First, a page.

Tuesday, June 24, 2014: Bear hounding, quilting, national park support

Posted June 23, 2014, at 10:26 a.m.

Vote Emerson

I am pleased to hear that Oscar Emerson of Bradley is running for Maine House District 137. I’ve recently had the chance to talk with Emerson about his campaign, and I am excited for what he has planned. He is moderate in his views and believes in personal freedoms, such as women’s right to choose and the right to bear arms. He also believes the state of Maine has the potential to prosper by utilizing innovation rather than villainizing groups of people. He believes environmental laws should protect our significant natural resources without unnecessarily encumbering the rights of the property owner. I couldn’t agree more.

He is most definitely a “real Mainer.” He achieved his success through the school of “hard-knocks,” obtaining all of his licensures without a college degree, and is now a practicing civil engineer and land surveyor. He remembers where he came from and is thus compassionate for the less-fortunate, but he also understands the hardships of the small business owner.

He is passionate about his community and has served on the municipal planning board and town council for nearly 20 years, holding the position of chairman for the majority of that time. His motive for seeking office is his willingness to work together with all House members, on both sides of the aisle, if it benefits his constituents. I urge you to join me in casting a vote for Emerson on Nov. 4.

Brandon Chapa

Bangor

 

Needle’s eye

Quilting, as well as the sewing of clothing, is not a hobby. It is a householder’s method of providing for the well-being of her or his family. In the past, quilting was as needed an activity as preparing dinner. It was a necessity. It is the original recycling method to make use of scraps left over from the construction of clothing and for making use of partially worn-out clothing into something direly needed. Finding ways to help a vision-impaired wife become more proficient in her sewing activities, in spite of vision impairment, is an endeavor to be encouraged and applauded.

In a June 19 BDN article there was mention of how a caregiver helped a wife thread the needle on her sewing machine. There is a sewing machine, a Pfaff, that has a needle threader built in, which would make it an ideal machine for a person in her situation. It is very easy to use and is a boon for anyone who does any kind of sewing, but it is especially so to those whose vision is impaired. Also, there are hand needles that have tiny slots on one side of the needle’s eye through which a thread can be slid along that side until it falls through the slot, into the eye, and the needle is ready for use.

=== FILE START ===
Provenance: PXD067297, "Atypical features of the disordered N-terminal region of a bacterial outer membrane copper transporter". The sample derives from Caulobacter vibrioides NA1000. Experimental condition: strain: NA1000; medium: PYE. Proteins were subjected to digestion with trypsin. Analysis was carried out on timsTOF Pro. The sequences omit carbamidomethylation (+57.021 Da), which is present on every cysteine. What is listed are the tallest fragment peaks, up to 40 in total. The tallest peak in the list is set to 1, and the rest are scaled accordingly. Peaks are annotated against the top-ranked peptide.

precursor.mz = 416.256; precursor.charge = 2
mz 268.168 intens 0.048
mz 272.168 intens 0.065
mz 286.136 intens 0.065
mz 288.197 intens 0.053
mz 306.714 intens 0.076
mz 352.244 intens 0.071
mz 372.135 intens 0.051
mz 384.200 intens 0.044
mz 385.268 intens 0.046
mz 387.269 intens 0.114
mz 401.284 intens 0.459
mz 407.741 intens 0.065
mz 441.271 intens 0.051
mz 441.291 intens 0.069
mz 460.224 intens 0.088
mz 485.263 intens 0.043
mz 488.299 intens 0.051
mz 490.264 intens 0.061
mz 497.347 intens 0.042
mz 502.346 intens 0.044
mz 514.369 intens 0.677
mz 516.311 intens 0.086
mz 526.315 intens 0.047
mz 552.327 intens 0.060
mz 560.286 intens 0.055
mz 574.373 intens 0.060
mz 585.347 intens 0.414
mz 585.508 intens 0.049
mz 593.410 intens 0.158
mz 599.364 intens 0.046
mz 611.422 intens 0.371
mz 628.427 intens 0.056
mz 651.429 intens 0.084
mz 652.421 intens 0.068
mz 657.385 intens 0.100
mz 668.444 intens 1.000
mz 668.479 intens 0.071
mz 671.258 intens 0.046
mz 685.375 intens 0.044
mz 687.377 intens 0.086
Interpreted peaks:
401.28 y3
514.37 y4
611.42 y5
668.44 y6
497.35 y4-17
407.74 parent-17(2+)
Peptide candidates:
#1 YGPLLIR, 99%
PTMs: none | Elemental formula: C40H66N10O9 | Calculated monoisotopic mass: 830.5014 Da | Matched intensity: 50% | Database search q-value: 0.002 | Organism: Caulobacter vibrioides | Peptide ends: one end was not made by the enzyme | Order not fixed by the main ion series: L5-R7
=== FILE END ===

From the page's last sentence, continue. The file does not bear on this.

Both of these implements can be purchased at fabric stores. But if a local store does not offer these aids, they can be ordered via the mail. Anyone with impaired vision will benefit from having those two simple implements.

Dana Allison

Mapleton

Park values

Mainers must keep in mind that preservation of our natural wilderness areas is a legacy that will give back to all of humanity for all time. In contrast, development has a finite value. At the first jab of a shovel into the ground, wilderness is irrevocably scarred. If we leave anything to the future generations of Mainers, let it be a legacy of preservation, as it is a gift that keeps on giving.

Elliotsville Plantation Inc.’s gift of land to create a national park and national recreation area is such a gift. I encourage the people of Maine to accept that gift. Instead of considering what could be extracted from that land, consider how it can be cultivated. Mainers value our unspoiled forests and abundant wildlife; a national park and a national recreation area are consistent with those values.

Peter Crockett

Argyle Township

Respect bears

As a dog lover, I must respond to the June 20 letter titled “Bear facts.” Although some dogs may love to hunt, I wonder how they’d feel if they knew about their chances of being ripped apart by a cornered bear. How would they feel if they knew they could wind up in a shelter once their usefulness is over at the end of hunting season?

Sadly, there are many that do end up in shelters. How many of them would prefer to be treated as cherished family pets rather than hunting equipment? And how many of them would just love a peaceful walk or playing catch in the woods with their owner, instead of running with a pack of uncontrolled dogs followed by people chasing behind them with loaded firearms?

If you love dogs and respect bears, you should help protect them by voting in favor of the November referendum to ban hounding, trapping and baiting our iconic black bears.

Kathleen Pietra-Santa

Searsmont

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